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by Helen Holt

Organisers of Timaru’s Howl of a Protest say they are ready to take to the streets again if the Government doesn’t “rectify” policies which will adversely affect the rural sector.

Thousands of farmers on tractors and in utes, along with their supporters, flooded into Timaru last Friday, making the protest one of the largest in the country.

The protest began at 11am, tractors being driven towards town from Washdyke and utes from Morgans Rd.

It was expected to end at 12.45pm, but had to be shut down after 2pm because of the large number of vehicles.

Those in South Canterbury joined others around New Zealand protesting against Government regulations deemed unworkable by many farmers. These include freshwater regulations and the Clean Car Package rebate scheme, also known as the “ute tax”.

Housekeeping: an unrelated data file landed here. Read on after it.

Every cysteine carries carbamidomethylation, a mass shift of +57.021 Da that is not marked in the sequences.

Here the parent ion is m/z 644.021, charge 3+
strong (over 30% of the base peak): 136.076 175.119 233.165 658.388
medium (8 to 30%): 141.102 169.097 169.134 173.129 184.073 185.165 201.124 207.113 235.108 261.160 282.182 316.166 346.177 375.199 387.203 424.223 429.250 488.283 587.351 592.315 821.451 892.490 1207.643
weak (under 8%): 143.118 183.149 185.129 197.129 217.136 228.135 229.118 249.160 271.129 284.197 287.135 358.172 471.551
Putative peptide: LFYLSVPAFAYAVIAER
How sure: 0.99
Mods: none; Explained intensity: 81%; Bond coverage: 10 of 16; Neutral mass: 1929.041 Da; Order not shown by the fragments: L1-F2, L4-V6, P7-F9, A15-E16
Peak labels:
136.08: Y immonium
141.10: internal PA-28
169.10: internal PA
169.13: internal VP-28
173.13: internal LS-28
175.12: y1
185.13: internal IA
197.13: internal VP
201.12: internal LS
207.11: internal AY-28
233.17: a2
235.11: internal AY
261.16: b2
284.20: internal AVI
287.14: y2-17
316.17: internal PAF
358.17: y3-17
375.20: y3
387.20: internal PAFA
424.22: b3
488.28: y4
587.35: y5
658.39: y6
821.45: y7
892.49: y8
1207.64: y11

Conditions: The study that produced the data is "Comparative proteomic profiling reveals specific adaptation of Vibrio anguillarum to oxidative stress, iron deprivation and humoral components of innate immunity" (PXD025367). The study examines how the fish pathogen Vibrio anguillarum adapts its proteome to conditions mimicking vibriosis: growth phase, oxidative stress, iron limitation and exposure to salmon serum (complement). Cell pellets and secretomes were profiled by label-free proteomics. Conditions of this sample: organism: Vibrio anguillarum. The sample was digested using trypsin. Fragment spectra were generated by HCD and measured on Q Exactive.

Groundswell Timaru co-ordinator Roger Small said the turnout was “massive”.

“It was a huge turnout – a lot more than we expected. We believe there were around 400 to 500 tractors and 1000 utes driving through Timaru.

“We tried getting them all down to Caroline Bay [for the] speeches, but there were just so many. We were still trying to shut it down at 2pm so we could clear the traffic.”

Mr Small said he believed Timaru had one of the bigger protests in the country.

“Timaru is in a rural area, so everyone is affected. When something affects farmers, it affects everyone because we’re all interconnected. The large protest showed that everyone has had enough.

“Most businesses were quite supportive, and the public got on well together.

“The ute tax is the last straw. We have not felt support from the Government for a while now.

“The mental health issues have been building for the last two or three years.”

He hoped the Government had listened and would “rectify” the policies, Mr Small said.

If they were not rectified within a month, there would be another protest, he said.